Pollen is a bee’s main source of protein and is necessary for queen vitality and brood production. Pollen consists of proteins (chains of amino acids), lipids (fats), minerals, and vitamins. Before bees use pollen, they add nectar to the packed pollen and it goes through lactic acid fermentation. This process changes the properties of the pollen and allows the pollen to be stored in cells for a longer period of time without deteriorating like natural pollen in a cell would. At this point, it is now called bee bread. An interesting fact about pollen vs. bee bread is that regular pollen lacks vitamin K but once it has gone through lactic acid fermentation vitamin K is present. Why is this important? Vitamin K is important because it aids in protein biosynthesis (manipulating amino acids into new proteins). This may be important for royal jelly quality? ...
Royal Jelly is a protein-rich secretion that the worker bees feed to 2-3 day old larvae of drones and workers. The royal jelly also contains lipids, vitamins hormones, minerals, enzymes and other life-sustaining compounds. The queen is fed this substance her entire life and it is the single reason how she became a queen in the first place. Royal jelly contains royalactin which is the single protein that triggers the development of ovaries in a diploid egg which then eventually transforms into a queen. This is why pollen/pollen supplement feeding is important for queen vitality. The queen needs a constant supply of protein rich (many different amino acids) royal jelly. Where is royal jelly made and what bees make it? The worker bee’s hypopharyngeal gland in the head is the production plant of royal jelly.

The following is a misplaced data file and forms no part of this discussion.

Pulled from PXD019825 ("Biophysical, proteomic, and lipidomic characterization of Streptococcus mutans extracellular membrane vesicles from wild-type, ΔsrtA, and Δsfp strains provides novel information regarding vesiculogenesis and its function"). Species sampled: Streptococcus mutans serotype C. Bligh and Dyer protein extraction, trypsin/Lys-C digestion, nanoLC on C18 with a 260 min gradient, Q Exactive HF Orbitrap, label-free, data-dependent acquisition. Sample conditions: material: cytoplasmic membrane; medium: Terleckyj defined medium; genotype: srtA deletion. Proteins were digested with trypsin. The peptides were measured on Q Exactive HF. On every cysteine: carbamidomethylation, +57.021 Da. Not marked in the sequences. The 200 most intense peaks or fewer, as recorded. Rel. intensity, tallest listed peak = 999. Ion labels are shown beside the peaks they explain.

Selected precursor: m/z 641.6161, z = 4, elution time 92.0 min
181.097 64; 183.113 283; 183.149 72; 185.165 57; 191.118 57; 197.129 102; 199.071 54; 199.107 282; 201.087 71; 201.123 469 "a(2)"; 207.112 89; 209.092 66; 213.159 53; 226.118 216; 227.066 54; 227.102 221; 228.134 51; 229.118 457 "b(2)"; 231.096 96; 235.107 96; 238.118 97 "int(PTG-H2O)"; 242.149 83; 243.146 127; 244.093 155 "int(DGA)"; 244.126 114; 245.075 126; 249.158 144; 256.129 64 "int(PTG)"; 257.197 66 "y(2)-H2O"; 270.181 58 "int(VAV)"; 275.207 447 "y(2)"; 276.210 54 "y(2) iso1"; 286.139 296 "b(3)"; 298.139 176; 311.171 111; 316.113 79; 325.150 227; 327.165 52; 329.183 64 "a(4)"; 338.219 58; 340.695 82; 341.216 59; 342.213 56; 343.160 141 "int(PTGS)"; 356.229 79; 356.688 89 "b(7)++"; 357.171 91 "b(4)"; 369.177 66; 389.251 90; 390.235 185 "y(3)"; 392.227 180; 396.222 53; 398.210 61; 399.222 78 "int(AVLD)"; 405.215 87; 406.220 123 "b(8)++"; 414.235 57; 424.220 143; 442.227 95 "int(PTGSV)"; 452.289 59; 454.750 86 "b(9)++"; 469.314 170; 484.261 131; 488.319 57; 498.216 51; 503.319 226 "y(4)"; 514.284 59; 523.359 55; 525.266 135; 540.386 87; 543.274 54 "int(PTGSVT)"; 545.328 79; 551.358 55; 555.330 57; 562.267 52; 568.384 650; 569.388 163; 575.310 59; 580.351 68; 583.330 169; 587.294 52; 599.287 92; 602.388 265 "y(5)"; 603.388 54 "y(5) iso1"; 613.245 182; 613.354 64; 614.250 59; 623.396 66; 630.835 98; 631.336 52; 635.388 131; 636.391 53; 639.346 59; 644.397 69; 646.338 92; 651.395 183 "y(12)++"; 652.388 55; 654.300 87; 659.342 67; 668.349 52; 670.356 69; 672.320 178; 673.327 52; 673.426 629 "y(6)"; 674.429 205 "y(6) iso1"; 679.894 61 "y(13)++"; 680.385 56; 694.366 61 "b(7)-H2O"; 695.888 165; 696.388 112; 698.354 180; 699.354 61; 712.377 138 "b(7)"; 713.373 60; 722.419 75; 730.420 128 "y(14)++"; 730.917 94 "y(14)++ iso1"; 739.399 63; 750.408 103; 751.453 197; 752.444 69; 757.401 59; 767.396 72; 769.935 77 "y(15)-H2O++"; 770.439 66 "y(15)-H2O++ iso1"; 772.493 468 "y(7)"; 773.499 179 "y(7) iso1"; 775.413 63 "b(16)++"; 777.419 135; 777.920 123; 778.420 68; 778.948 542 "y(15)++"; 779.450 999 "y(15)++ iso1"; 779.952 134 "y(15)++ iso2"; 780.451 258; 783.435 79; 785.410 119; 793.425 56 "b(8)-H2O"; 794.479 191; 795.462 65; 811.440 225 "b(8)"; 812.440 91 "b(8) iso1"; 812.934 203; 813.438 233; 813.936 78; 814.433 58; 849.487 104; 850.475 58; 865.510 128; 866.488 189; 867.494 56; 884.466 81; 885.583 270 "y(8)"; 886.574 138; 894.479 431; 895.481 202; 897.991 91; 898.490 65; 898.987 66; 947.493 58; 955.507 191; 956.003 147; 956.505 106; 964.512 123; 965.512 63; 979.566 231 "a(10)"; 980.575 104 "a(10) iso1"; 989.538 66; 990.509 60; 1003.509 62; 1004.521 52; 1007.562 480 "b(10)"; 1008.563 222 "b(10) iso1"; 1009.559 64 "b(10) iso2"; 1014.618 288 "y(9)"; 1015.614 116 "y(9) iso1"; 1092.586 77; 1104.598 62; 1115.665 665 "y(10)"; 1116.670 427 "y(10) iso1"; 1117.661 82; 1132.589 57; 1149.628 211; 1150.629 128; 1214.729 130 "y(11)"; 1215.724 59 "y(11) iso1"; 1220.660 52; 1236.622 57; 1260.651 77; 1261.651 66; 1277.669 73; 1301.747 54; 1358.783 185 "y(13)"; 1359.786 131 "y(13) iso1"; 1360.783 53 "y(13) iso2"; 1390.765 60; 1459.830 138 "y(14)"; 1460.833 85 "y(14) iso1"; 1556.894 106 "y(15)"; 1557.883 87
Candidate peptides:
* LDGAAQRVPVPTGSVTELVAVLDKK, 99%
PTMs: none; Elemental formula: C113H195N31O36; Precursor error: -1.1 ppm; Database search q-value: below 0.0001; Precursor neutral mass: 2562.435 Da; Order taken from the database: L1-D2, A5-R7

Honeybee Wax from our chemical-free hives is available while supplies last. It would be nice if we could say "chemical-free" wax, but, of course, we can't because we have no idea what the bees are picking up as they forage. As folks use less poisons on our environment, the wax will contain less residues. We harvest twice each year, early April and early September. Wax is available for $1.00 per ounce or $15 per pound. Chunks are irregular in shape and may contain small amounts of debris. We keep a waiting list for those that want to save their place in line.
Starting with this ...
You can end up with this ...